Pakistan floods: More international aid urgently needed, 119 more casualties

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 Pakistan floods: More international aid urgently needed, 119 more casualties


Pakistan floods More international aid urgently needed, 119 more casualties
 Pakistan floods More international aid urgently needed, 119 more casualties



 



With floods sweeping through the country, Pakistan is demanding more international aid from countries around the world, prompting the search for higher and drier lands.


The National Disaster Management Agency stated that the death toll from the monsoon rains reached 1,033, including 119 during the past 24 hours.


Officials said the United States, Britain and the UAE had responded to the relief appeals, but more aid was still urgently needed.


They added that the Pakistani government is doing its best to help the people in light of the current escalation of natural disasters plaguing the country.


Salman Sofi, a Pakistani Interior Ministry official, told the BBC that the country was in dire need of international support.



Floods in India and Bangladesh claim dozens of lives and displace millions - photos


  • Climate Change: Storms, Floods and Other Disasters May Reshape the Indian Peninsula
  • "Pakistan is suffering from economic problems, but once it is close to overcoming them, it has been hit by the monsoon rains," he added.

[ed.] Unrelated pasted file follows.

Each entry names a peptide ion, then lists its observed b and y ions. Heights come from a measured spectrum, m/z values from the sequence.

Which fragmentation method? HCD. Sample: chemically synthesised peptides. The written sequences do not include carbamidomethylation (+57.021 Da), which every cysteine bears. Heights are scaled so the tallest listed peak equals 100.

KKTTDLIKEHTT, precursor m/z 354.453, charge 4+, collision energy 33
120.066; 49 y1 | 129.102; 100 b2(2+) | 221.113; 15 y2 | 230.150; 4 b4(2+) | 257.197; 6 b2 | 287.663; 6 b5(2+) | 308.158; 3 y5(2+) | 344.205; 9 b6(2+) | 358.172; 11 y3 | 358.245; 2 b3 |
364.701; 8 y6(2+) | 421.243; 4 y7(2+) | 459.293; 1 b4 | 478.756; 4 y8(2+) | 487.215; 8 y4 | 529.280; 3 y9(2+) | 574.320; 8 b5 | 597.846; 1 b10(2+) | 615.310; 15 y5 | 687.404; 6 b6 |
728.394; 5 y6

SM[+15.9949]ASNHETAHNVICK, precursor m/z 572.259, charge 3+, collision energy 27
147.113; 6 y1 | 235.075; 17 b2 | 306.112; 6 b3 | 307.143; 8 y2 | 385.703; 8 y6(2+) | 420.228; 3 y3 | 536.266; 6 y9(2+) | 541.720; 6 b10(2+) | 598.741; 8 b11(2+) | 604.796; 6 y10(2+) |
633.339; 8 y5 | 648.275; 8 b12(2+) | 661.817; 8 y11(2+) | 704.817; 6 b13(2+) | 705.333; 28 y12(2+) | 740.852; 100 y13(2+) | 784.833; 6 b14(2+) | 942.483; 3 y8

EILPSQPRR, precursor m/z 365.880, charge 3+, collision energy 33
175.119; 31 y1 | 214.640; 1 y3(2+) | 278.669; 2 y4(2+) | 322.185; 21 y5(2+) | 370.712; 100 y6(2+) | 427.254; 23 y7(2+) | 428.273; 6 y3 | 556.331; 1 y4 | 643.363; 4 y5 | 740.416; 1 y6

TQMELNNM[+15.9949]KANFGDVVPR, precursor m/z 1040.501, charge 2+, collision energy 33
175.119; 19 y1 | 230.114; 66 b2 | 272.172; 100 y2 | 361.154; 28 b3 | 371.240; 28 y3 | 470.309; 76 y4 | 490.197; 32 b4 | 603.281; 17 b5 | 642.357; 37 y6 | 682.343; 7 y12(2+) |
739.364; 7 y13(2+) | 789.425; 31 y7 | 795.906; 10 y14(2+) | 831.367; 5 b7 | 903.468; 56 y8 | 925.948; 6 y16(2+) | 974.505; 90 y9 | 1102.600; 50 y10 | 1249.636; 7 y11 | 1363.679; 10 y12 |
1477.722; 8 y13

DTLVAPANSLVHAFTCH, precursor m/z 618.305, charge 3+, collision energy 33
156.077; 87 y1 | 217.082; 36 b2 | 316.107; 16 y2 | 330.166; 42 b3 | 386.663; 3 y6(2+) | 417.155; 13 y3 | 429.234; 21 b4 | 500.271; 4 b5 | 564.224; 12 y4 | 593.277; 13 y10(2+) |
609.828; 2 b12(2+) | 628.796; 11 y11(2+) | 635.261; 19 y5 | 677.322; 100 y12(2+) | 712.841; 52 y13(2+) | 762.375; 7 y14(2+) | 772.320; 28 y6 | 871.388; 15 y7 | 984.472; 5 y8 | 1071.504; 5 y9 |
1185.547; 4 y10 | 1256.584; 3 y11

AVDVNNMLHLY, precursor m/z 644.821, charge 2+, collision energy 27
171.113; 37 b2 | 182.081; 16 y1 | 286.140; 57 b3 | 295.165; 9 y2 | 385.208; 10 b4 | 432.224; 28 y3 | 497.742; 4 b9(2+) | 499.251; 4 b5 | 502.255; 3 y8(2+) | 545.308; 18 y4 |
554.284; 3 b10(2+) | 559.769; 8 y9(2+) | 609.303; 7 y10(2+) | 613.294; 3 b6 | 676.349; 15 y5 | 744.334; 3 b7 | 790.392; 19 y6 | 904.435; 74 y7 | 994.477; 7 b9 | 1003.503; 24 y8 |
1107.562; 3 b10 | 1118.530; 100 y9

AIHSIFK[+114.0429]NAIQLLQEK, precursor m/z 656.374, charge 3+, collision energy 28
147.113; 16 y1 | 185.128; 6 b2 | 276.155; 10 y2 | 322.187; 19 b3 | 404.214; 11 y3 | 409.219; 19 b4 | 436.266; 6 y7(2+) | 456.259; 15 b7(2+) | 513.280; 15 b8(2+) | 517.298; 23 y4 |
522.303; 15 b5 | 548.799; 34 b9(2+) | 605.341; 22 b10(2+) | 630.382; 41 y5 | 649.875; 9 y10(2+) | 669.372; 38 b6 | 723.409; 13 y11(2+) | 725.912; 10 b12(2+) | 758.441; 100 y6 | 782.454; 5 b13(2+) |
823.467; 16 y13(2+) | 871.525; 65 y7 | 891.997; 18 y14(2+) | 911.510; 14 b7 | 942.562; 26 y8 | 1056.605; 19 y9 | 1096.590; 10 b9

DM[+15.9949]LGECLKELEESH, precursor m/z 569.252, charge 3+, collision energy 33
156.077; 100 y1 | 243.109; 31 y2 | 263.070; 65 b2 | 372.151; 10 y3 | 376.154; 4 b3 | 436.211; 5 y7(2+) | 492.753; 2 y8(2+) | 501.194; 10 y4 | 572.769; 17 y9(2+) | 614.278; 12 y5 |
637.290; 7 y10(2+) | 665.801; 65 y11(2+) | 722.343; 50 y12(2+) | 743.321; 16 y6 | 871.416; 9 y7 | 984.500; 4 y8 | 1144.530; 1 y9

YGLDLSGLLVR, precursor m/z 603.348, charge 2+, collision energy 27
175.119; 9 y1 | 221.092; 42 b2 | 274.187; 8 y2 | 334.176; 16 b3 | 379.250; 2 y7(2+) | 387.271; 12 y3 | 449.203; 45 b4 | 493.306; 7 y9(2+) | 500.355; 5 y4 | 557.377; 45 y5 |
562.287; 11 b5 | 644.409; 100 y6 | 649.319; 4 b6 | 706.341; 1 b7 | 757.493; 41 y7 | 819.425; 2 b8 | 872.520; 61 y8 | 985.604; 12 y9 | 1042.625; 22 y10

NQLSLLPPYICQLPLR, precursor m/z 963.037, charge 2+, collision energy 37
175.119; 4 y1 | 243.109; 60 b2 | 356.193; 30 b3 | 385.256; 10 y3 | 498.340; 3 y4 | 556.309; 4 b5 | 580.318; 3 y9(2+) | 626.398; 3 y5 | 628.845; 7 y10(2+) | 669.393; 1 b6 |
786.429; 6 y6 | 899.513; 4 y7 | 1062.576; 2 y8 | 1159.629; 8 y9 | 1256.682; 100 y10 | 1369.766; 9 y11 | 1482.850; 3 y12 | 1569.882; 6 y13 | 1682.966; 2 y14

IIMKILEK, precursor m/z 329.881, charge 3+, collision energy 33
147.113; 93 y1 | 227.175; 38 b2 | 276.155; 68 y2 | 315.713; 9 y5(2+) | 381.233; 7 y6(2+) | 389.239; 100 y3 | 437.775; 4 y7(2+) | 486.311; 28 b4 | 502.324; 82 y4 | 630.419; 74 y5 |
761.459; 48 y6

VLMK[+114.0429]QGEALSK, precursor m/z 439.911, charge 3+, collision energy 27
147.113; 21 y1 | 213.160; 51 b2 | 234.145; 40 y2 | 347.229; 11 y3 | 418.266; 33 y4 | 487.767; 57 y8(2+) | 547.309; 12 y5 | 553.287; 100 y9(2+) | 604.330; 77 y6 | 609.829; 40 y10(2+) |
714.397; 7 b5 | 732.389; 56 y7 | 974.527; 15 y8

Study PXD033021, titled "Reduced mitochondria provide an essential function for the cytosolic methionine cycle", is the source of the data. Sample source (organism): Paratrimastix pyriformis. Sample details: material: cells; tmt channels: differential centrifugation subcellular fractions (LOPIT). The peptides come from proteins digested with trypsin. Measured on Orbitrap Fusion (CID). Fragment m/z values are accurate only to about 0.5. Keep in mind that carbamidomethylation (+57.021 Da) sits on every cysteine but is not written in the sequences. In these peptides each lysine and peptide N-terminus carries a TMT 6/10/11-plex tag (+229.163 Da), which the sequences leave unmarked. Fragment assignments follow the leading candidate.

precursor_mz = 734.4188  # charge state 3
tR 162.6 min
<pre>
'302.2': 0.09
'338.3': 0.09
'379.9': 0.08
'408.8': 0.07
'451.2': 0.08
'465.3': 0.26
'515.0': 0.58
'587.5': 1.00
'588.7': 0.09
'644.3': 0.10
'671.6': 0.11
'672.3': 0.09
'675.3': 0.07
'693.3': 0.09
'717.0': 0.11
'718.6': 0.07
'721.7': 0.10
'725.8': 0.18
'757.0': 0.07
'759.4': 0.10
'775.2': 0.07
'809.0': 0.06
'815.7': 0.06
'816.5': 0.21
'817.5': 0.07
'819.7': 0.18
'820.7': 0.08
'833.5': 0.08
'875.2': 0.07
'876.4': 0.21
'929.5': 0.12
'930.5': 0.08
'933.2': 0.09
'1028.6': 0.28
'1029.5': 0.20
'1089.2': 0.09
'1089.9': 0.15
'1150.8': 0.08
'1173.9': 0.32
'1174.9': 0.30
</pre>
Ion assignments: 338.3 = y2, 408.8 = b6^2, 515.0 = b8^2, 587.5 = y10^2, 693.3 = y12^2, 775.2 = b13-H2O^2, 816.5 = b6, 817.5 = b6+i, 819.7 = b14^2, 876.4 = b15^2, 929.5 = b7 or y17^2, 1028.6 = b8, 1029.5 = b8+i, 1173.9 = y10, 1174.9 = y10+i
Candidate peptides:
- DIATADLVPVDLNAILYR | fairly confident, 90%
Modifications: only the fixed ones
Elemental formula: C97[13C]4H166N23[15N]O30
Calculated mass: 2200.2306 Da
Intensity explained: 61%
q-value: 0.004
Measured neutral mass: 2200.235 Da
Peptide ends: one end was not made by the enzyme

• He stressed that the funds allocated for development projects are used for those affected by the floods.
  • Residents in northwest Pakistan had to leave their homes as rivers in Khyber Pakhtunkhwa overflowed and inundated, causing massive flooding.
  • Junaid Khan, 23, who lives in the stricken area, told AFP: "The house that we worked so hard to build over the years, we see it sinking before our eyes.




We sat on the side of the road and watched our dream house sink.


  • Sindh province in southeast Pakistan was also hit hard by the floods, causing thousands to flee their homes.
  • Floods: How can Bangladesh deal with it to avoid the disaster it might cause?
  • Climate change: Millions will be at risk of flooding by 2030, according to a study
  • Pakistani Prime Minister Shahbaz Sharif said 33 million people, an estimated 15 percent of the country's population, were affected by the floods.
  • He pointed out that the damage caused by these floods may reach the level of damage caused by the 2010-2011 floods, making it the worst ever.
  • Pakistani officials believe that climate change is responsible for these severe floods.
  • But some argue that poor planning by local governments is a major contributor to increased damage from natural disasters, as buildings are being constructed in areas most prone to seasonal flooding.